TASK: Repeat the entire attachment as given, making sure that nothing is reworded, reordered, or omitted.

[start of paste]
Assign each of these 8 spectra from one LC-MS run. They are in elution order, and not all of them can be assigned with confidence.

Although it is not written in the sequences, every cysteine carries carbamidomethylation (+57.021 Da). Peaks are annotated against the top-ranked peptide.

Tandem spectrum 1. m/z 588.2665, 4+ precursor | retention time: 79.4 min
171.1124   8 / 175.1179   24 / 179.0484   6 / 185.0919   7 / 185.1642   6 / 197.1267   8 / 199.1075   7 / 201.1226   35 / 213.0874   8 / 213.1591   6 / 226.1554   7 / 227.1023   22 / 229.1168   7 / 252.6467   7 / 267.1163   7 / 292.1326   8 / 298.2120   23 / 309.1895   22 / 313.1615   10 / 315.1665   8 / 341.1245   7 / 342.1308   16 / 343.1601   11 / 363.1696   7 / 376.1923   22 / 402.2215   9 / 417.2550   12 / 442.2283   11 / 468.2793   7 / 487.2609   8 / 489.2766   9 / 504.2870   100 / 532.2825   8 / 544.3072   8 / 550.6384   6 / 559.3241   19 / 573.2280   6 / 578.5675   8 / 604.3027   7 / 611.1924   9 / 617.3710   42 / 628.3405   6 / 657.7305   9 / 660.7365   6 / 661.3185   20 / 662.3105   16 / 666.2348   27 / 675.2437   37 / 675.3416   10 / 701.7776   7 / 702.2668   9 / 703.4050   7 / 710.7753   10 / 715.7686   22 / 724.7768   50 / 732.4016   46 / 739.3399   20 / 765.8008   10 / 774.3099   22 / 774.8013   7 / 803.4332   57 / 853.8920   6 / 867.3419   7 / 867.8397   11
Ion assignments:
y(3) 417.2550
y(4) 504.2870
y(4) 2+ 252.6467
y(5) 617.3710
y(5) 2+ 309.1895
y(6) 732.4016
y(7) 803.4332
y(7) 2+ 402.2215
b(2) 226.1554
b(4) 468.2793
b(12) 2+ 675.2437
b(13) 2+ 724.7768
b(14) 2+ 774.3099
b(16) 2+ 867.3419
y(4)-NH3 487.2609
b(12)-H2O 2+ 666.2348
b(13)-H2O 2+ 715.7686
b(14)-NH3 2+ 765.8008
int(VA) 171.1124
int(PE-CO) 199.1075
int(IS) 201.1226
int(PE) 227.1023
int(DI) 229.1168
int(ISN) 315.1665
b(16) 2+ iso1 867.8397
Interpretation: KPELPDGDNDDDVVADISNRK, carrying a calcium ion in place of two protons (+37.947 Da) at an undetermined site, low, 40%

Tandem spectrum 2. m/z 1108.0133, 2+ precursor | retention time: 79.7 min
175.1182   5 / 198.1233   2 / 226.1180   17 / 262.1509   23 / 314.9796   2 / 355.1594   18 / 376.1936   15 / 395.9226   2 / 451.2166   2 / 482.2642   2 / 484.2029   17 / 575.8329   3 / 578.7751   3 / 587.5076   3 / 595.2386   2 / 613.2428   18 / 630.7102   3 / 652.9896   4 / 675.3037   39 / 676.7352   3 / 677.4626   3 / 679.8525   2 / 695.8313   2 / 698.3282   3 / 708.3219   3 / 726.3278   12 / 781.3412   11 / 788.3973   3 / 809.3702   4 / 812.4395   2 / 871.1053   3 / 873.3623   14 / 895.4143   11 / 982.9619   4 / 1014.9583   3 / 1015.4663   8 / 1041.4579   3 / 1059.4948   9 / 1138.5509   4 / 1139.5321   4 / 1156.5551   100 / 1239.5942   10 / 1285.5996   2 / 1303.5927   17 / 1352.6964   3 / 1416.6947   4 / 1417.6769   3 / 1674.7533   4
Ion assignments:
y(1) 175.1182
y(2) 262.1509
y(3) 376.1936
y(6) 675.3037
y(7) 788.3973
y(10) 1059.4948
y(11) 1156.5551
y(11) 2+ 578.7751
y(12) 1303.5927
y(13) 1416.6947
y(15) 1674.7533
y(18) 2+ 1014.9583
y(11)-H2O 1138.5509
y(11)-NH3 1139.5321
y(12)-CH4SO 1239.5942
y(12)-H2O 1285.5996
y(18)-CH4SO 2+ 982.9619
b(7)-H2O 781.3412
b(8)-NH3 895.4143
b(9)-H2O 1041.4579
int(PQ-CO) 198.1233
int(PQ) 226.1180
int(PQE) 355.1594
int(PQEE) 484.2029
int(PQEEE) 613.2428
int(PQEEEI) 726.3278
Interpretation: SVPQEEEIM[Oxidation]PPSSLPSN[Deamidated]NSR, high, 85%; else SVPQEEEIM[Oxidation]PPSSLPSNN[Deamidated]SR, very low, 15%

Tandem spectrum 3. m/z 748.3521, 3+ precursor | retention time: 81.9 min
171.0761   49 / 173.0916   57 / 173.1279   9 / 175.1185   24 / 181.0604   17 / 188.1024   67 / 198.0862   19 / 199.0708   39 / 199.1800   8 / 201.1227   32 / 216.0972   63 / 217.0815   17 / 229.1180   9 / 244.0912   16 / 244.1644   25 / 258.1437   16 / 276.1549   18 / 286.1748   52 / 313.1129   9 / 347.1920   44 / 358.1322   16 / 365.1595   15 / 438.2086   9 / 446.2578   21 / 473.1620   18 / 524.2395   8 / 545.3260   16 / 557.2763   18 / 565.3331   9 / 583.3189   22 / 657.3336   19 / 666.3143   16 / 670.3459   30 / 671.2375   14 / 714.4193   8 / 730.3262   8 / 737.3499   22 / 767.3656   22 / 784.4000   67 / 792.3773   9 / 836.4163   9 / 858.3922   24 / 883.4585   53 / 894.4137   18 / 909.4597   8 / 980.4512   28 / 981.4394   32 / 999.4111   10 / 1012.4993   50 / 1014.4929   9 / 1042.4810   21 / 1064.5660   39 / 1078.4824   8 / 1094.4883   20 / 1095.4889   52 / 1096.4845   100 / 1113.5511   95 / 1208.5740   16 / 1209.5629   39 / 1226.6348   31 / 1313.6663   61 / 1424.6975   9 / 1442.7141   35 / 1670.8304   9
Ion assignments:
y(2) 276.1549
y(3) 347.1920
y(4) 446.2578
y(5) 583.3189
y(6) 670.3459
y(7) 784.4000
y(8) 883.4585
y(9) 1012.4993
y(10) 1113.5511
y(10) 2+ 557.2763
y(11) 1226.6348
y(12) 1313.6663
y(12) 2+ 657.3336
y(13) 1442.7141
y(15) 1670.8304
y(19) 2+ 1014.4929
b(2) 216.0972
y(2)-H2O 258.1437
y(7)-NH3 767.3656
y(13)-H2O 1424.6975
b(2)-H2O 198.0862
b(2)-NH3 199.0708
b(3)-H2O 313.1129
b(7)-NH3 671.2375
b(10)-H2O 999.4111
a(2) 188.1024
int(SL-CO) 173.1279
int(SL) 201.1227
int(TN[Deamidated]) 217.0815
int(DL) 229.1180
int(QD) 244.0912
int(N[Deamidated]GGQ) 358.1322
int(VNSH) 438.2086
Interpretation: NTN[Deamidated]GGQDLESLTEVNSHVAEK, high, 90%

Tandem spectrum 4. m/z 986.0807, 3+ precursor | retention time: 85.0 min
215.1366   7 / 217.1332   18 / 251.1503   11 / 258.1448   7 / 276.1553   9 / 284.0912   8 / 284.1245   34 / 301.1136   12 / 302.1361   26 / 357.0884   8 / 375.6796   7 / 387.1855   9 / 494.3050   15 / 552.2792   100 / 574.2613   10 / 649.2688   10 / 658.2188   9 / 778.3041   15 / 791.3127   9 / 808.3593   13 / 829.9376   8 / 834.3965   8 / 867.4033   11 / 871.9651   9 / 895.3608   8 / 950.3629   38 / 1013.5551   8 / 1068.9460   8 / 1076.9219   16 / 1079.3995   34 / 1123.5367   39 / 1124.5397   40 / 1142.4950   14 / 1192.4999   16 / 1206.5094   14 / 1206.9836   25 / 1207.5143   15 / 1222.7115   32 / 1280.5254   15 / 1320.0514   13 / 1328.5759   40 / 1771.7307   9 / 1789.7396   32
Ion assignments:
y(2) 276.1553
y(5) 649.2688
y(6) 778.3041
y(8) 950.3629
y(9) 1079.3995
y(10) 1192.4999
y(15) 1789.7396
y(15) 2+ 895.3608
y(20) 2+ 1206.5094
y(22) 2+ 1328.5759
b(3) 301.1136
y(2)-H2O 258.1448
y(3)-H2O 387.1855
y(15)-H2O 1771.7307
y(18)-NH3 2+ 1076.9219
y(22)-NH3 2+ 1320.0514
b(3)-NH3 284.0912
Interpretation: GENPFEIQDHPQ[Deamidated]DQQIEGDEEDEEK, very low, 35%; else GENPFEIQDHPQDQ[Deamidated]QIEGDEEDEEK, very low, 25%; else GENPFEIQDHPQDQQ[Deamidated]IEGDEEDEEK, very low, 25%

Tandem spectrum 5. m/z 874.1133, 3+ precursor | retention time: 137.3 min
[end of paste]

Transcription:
Assign each of these 8 spectra from one LC-MS run. They are in elution order, and not all of them can be assigned with confidence.

Although it is not written in the sequences, every cysteine carries carbamidomethylation (+57.021 Da). Peaks are annotated against the top-ranked peptide.

Tandem spectrum 1. m/z 588.2665, 4+ precursor | retention time: 79.4 min
171.1124   8 / 175.1179   24 / 179.0484   6 / 185.0919   7 / 185.1642   6 / 197.1267   8 / 199.1075   7 / 201.1226   35 / 213.0874   8 / 213.1591   6 / 226.1554   7 / 227.1023   22 / 229.1168   7 / 252.6467   7 / 267.1163   7 / 292.1326   8 / 298.2120   23 / 309.1895   22 / 313.1615   10 / 315.1665   8 / 341.1245   7 / 342.1308   16 / 343.1601   11 / 363.1696   7 / 376.1923   22 / 402.2215   9 / 417.2550   12 / 442.2283   11 / 468.2793   7 / 487.2609   8 / 489.2766   9 / 504.2870   100 / 532.2825   8 / 544.3072   8 / 550.6384   6 / 559.3241   19 / 573.2280   6 / 578.5675   8 / 604.3027   7 / 611.1924   9 / 617.3710   42 / 628.3405   6 / 657.7305   9 / 660.7365   6 / 661.3185   20 / 662.3105   16 / 666.2348   27 / 675.2437   37 / 675.3416   10 / 701.7776   7 / 702.2668   9 / 703.4050   7 / 710.7753   10 / 715.7686   22 / 724.7768   50 / 732.4016   46 / 739.3399   20 / 765.8008   10 / 774.3099   22 / 774.8013   7 / 803.4332   57 / 853.8920   6 / 867.3419   7 / 867.8397   11
Ion assignments:
y(3) 417.2550
y(4) 504.2870
y(4) 2+ 252.6467
y(5) 617.3710
y(5) 2+ 309.1895
y(6) 732.4016
y(7) 803.4332
y(7) 2+ 402.2215
b(2) 226.1554
b(4) 468.2793
b(12) 2+ 675.2437
b(13) 2+ 724.7768
b(14) 2+ 774.3099
b(16) 2+ 867.3419
y(4)-NH3 487.2609
b(12)-H2O 2+ 666.2348
b(13)-H2O 2+ 715.7686
b(14)-NH3 2+ 765.8008
int(VA) 171.1124
int(PE-CO) 199.1075
int(IS) 201.1226
int(PE) 227.1023
int(DI) 229.1168
int(ISN) 315.1665
b(16) 2+ iso1 867.8397
Interpretation: KPELPDGDNDDDVVADISNRK, carrying a calcium ion in place of two protons (+37.947 Da) at an undetermined site, low, 40%

Tandem spectrum 2. m/z 1108.0133, 2+ precursor | retention time: 79.7 min
175.1182   5 / 198.1233   2 / 226.1180   17 / 262.1509   23 / 314.9796   2 / 355.1594   18 / 376.1936   15 / 395.9226   2 / 451.2166   2 / 482.2642   2 / 484.2029   17 / 575.8329   3 / 578.7751   3 / 587.5076   3 / 595.2386   2 / 613.2428   18 / 630.7102   3 / 652.9896   4 / 675.3037   39 / 676.7352   3 / 677.4626   3 / 679.8525   2 / 695.8313   2 / 698.3282   3 / 708.3219   3 / 726.3278   12 / 781.3412   11 / 788.3973   3 / 809.3702   4 / 812.4395   2 / 871.1053   3 / 873.3623   14 / 895.4143   11 / 982.9619   4 / 1014.9583   3 / 1015.4663   8 / 1041.4579   3 / 1059.4948   9 / 1138.5509   4 / 1139.5321   4 / 1156.5551   100 / 1239.5942   10 / 1285.5996   2 / 1303.5927   17 / 1352.6964   3 / 1416.6947   4 / 1417.6769   3 / 1674.7533   4
Ion assignments:
y(1) 175.1182
y(2) 262.1509
y(3) 376.1936
y(6) 675.3037
y(7) 788.3973
y(10) 1059.4948
y(11) 1156.5551
y(11) 2+ 578.7751
y(12) 1303.5927
y(13) 1416.6947
y(15) 1674.7533
y(18) 2+ 1014.9583
y(11)-H2O 1138.5509
y(11)-NH3 1139.5321
y(12)-CH4SO 1239.5942
y(12)-H2O 1285.5996
y(18)-CH4SO 2+ 982.9619
b(7)-H2O 781.3412
b(8)-NH3 895.4143
b(9)-H2O 1041.4579
int(PQ-CO) 198.1233
int(PQ) 226.1180
int(PQE) 355.1594
int(PQEE) 484.2029
int(PQEEE) 613.2428
int(PQEEEI) 726.3278
Interpretation: SVPQEEEIM[Oxidation]PPSSLPSN[Deamidated]NSR, high, 85%; else SVPQEEEIM[Oxidation]PPSSLPSNN[Deamidated]SR, very low, 15%

Tandem spectrum 3. m/z 748.3521, 3+ precursor | retention time: 81.9 min
171.0761   49 / 173.0916   57 / 173.1279   9 / 175.1185   24 / 181.0604   17 / 188.1024   67 / 198.0862   19 / 199.0708   39 / 199.1800   8 / 201.1227   32 / 216.0972   63 / 217.0815   17 / 229.1180   9 / 244.0912   16 / 244.1644   25 / 258.1437   16 / 276.1549   18 / 286.1748   52 / 313.1129   9 / 347.1920   44 / 358.1322   16 / 365.1595   15 / 438.2086   9 / 446.2578   21 / 473.1620   18 / 524.2395   8 / 545.3260   16 / 557.2763   18 / 565.3331   9 / 583.3189   22 / 657.3336   19 / 666.3143   16 / 670.3459   30 / 671.2375   14 / 714.4193   8 / 730.3262   8 / 737.3499   22 / 767.3656   22 / 784.4000   67 / 792.3773   9 / 836.4163   9 / 858.3922   24 / 883.4585   53 / 894.4137   18 / 909.4597   8 / 980.4512   28 / 981.4394   32 / 999.4111   10 / 1012.4993   50 / 1014.4929   9 / 1042.4810   21 / 1064.5660   39 / 1078.4824   8 / 1094.4883   20 / 1095.4889   52 / 1096.4845   100 / 1113.5511   95 / 1208.5740   16 / 1209.5629   39 / 1226.6348   31 / 1313.6663   61 / 1424.6975   9 / 1442.7141   35 / 1670.8304   9
Ion assignments:
y(2) 276.1549
y(3) 347.1920
y(4) 446.2578
y(5) 583.3189
y(6) 670.3459
y(7) 784.4000
y(8) 883.4585
y(9) 1012.4993
y(10) 1113.5511
y(10) 2+ 557.2763
y(11) 1226.6348
y(12) 1313.6663
y(12) 2+ 657.3336
y(13) 1442.7141
y(15) 1670.8304
y(19) 2+ 1014.4929
b(2) 216.0972
y(2)-H2O 258.1437
y(7)-NH3 767.3656
y(13)-H2O 1424.6975
b(2)-H2O 198.0862
b(2)-NH3 199.0708
b(3)-H2O 313.1129
b(7)-NH3 671.2375
b(10)-H2O 999.4111
a(2) 188.1024
int(SL-CO) 173.1279
int(SL) 201.1227
int(TN[Deamidated]) 217.0815
int(DL) 229.1180
int(QD) 244.0912
int(N[Deamidated]GGQ) 358.1322
int(VNSH) 438.2086
Interpretation: NTN[Deamidated]GGQDLESLTEVNSHVAEK, high, 90%

Tandem spectrum 4. m/z 986.0807, 3+ precursor | retention time: 85.0 min
215.1366   7 / 217.1332   18 / 251.1503   11 / 258.1448   7 / 276.1553   9 / 284.0912   8 / 284.1245   34 / 301.1136   12 / 302.1361   26 / 357.0884   8 / 375.6796   7 / 387.1855   9 / 494.3050   15 / 552.2792   100 / 574.2613   10 / 649.2688   10 / 658.2188   9 / 778.3041   15 / 791.3127   9 / 808.3593   13 / 829.9376   8 / 834.3965   8 / 867.4033   11 / 871.9651   9 / 895.3608   8 / 950.3629   38 / 1013.5551   8 / 1068.9460   8 / 1076.9219   16 / 1079.3995   34 / 1123.5367   39 / 1124.5397   40 / 1142.4950   14 / 1192.4999   16 / 1206.5094   14 / 1206.9836   25 / 1207.5143   15 / 1222.7115   32 / 1280.5254   15 / 1320.0514   13 / 1328.5759   40 / 1771.7307   9 / 1789.7396   32
Ion assignments:
y(2) 276.1553
y(5) 649.2688
y(6) 778.3041
y(8) 950.3629
y(9) 1079.3995
y(10) 1192.4999
y(15) 1789.7396
y(15) 2+ 895.3608
y(20) 2+ 1206.5094
y(22) 2+ 1328.5759
b(3) 301.1136
y(2)-H2O 258.1448
y(3)-H2O 387.1855
y(15)-H2O 1771.7307
y(18)-NH3 2+ 1076.9219
y(22)-NH3 2+ 1320.0514
b(3)-NH3 284.0912
Interpretation: GENPFEIQDHPQ[Deamidated]DQQIEGDEEDEEK, very low, 35%; else GENPFEIQDHPQDQ[Deamidated]QIEGDEEDEEK, very low, 25%; else GENPFEIQDHPQDQQ[Deamidated]IEGDEEDEEK, very low, 25%

Tandem spectrum 5. m/z 874.1133, 3+ precursor | retention time: 137.3 min